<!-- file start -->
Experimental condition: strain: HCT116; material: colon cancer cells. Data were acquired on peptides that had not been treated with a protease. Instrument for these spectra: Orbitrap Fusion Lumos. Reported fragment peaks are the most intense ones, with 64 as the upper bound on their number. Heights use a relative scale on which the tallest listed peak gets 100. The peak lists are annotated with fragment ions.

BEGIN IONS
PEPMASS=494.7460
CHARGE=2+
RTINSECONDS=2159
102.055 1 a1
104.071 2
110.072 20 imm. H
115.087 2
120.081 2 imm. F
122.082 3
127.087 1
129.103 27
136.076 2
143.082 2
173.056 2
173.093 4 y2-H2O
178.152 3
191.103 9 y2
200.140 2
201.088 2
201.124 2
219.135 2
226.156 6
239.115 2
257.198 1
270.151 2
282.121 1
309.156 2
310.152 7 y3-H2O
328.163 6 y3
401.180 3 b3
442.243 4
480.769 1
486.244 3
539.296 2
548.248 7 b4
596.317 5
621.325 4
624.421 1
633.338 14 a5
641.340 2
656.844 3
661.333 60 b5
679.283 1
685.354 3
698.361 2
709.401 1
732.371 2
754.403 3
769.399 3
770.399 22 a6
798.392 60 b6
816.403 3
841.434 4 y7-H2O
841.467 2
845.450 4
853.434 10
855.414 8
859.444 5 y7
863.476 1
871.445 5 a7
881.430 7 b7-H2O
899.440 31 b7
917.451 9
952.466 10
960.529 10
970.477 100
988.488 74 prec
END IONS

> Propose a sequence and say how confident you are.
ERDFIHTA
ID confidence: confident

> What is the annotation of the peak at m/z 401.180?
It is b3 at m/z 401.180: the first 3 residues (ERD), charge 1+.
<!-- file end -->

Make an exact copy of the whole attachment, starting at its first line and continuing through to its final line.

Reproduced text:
Experimental condition: strain: HCT116; material: colon cancer cells. Data were acquired on peptides that had not been treated with a protease. Instrument for these spectra: Orbitrap Fusion Lumos. Reported fragment peaks are the most intense ones, with 64 as the upper bound on their number. Heights use a relative scale on which the tallest listed peak gets 100. The peak lists are annotated with fragment ions.

BEGIN IONS
PEPMASS=494.7460
CHARGE=2+
RTINSECONDS=2159
102.055 1 a1
104.071 2
110.072 20 imm. H
115.087 2
120.081 2 imm. F
122.082 3
127.087 1
129.103 27
136.076 2
143.082 2
173.056 2
173.093 4 y2-H2O
178.152 3
191.103 9 y2
200.140 2
201.088 2
201.124 2
219.135 2
226.156 6
239.115 2
257.198 1
270.151 2
282.121 1
309.156 2
310.152 7 y3-H2O
328.163 6 y3
401.180 3 b3
442.243 4
480.769 1
486.244 3
539.296 2
548.248 7 b4
596.317 5
621.325 4
624.421 1
633.338 14 a5
641.340 2
656.844 3
661.333 60 b5
679.283 1
685.354 3
698.361 2
709.401 1
732.371 2
754.403 3
769.399 3
770.399 22 a6
798.392 60 b6
816.403 3
841.434 4 y7-H2O
841.467 2
845.450 4
853.434 10
855.414 8
859.444 5 y7
863.476 1
871.445 5 a7
881.430 7 b7-H2O
899.440 31 b7
917.451 9
952.466 10
960.529 10
970.477 100
988.488 74 prec
END IONS

> Propose a sequence and say how confident you are.
ERDFIHTA
ID confidence: confident

> What is the annotation of the peak at m/z 401.180?
It is b3 at m/z 401.180: the first 3 residues (ERD), charge 1+.